A child with autism spectrum disorder (ASD) sees the world differently, said Jenny Redesky, a developmental behavioral pediatrician and assistant professor of pediatrics at the University of Michigan Medical School. Redesky recommended watching "Daniel Tiger's Neighborhood" in her media tips and resources for parents of children with autism, which also includes ideas on how parents can help empower children to make their own decisions.

A woman and a little girl sit on a couch in front of a laptop.
A woman and a little girl sitting on a couch in front of a laptop. |

Here is some additional information that parents may find helpful during home-based learning with special needs children:

Videos to Watch

Sesame Street” has expanded its cast of characters to include Julia, a child with autism. A website dedicated to raising awareness of autism has a printables section with coloring sheets focused on related topics, such as changing plans and surprises, both of which are often difficult for children with autism. The videos below offer insight into how people with autism think and process information, all through the eyes of Julia’s life experiences:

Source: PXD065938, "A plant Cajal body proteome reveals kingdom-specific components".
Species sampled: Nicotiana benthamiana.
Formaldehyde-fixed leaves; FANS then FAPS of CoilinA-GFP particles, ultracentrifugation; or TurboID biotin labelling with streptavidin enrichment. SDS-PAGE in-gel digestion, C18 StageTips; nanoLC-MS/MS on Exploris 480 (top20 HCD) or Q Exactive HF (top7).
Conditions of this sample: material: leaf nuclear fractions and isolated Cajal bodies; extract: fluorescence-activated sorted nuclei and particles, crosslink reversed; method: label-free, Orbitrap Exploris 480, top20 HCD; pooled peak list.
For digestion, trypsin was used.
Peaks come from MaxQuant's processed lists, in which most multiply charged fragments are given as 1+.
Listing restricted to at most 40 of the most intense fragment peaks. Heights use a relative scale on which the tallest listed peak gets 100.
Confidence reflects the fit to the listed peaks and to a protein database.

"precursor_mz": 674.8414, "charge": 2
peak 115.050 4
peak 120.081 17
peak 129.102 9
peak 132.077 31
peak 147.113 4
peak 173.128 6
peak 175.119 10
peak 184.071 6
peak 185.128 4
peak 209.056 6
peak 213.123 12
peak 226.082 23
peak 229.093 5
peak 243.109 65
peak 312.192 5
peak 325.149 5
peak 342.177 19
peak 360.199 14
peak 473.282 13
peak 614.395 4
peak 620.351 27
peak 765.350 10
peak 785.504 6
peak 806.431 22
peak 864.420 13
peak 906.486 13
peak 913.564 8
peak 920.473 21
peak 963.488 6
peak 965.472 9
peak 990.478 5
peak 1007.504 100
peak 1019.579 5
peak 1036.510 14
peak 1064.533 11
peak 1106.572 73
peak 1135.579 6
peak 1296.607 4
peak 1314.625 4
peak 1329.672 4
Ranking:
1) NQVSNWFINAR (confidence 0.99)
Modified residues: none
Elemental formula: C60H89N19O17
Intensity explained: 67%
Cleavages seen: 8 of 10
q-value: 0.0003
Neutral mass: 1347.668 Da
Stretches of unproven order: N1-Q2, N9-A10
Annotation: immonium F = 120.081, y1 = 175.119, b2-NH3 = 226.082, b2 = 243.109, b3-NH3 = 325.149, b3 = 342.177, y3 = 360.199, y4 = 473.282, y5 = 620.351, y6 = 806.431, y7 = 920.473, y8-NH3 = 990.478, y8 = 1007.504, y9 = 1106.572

• Circle of Friends: Discover how fun camp can be.
  • Starfish Hug: Abby is feeling sad, so Julia and Sam cheer her up with a special kind of hug.
  • Saying Hello: Help kids explore and celebrate different ways of communicating.
  • Let’s Play Together: Every kid plays a little differently, and with some adult help, kids can usually find ways to play together.

Other PBS KIDS series also discuss the topic of children with special needs:

  • An episode of “Arthur” introduces Carl, a boy with special needs, who becomes friends with the lead character.
  • On the “Dinosaur Train” episode “Dennis Comes to Visit,” Tiny, Shiny, and Buddy have a visit from their friend Dennis, who is a dinosaur with special needs.
  • On “Daniel Tiger,” Daniel and Miss Elaina meet Prince Wednesday's cousin Chrissie during a playdate at the castle. As they play “knights,” they discover that, although Chrissie needs some help walking, they are the same in many ways.

    Carl, who has Asperger's Syndrome, helps out in George's puppet show | PBS KIDS

Games and Apps to Play

The following PBS activities, games and shows are appropriate for all children but have special considerations built-in for children with special needs: